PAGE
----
Behavioural Research Ethics

Behavioural Study

UBC's Behavioural Research Ethics Board is responsible for reviewing behavioural or social sciences/humanities research, or research that may involve the study of patients or health care providers. 

Behavioural and social science projects study the relationship between people and their surroundings, including how people interact with each other, their communities, and institutional systems. They include psychological phenomena such as emotions, biases, and motivations. Psychological therapy and counselling studies fall under behavioural research. Emergent design and community-based studies are considered social science and behavioural research unless a clinical intervention is involved. Common methods include, but are not limited to, interviews, focus groups, surveys, questionnaires, behavioural therapy workshops, experimental coaching, observations, and secondary use of data. They can be about health and include health care providers and patients, where the goal is not to modify direct patient clinical care (e.g., involving diagnosis, medication, or treatment). When clinical charts are being accessed for a behavioural study, full patient consent is required.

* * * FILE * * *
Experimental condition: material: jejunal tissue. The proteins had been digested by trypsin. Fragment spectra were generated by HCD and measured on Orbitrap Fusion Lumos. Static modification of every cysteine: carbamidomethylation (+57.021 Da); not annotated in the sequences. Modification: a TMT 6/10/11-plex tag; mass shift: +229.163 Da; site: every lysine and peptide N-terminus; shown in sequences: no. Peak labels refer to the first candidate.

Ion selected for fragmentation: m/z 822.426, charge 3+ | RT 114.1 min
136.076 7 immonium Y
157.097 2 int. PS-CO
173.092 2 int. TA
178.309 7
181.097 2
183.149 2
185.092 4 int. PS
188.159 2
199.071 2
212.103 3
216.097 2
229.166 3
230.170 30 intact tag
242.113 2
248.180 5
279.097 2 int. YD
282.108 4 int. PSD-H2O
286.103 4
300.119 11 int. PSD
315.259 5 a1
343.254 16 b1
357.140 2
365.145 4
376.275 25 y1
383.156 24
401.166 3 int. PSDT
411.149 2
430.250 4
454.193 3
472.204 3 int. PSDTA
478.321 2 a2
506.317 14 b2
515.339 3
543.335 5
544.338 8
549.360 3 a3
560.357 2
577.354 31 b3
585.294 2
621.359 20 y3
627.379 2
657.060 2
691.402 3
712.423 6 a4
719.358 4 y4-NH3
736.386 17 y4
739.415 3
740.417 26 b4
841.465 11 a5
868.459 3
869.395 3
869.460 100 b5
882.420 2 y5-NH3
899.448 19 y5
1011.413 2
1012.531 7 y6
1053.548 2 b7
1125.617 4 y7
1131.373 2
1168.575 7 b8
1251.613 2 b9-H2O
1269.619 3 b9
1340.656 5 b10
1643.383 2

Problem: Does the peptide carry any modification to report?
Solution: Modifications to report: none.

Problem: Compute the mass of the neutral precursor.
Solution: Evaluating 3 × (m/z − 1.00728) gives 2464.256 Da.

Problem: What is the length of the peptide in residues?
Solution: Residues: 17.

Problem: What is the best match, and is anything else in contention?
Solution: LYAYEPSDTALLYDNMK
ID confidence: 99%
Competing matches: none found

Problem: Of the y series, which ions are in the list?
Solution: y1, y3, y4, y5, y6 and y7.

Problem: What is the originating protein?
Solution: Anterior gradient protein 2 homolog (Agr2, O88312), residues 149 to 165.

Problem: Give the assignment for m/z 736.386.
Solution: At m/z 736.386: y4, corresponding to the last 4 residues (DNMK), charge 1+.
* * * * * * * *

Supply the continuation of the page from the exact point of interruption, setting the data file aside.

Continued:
Retrospective medical chart review projects should be submitted using the Clinical application form.

Approval is granted on an annual basis according to Tri-Council Policy Statement guidelines. For multi-year studies, approval must be renewed annually and a final report must be filed upon study completion. 

Graduate students must provide the certificate number(s) of the certificate(s) of ethical approval obtained for the research and the name of the UBC Research Ethics Board that provided the approval. *NOTE: The Faculty of Graduate Studies no longer requires that certificates of ethics approval be appended to graduate dissertations. Further details.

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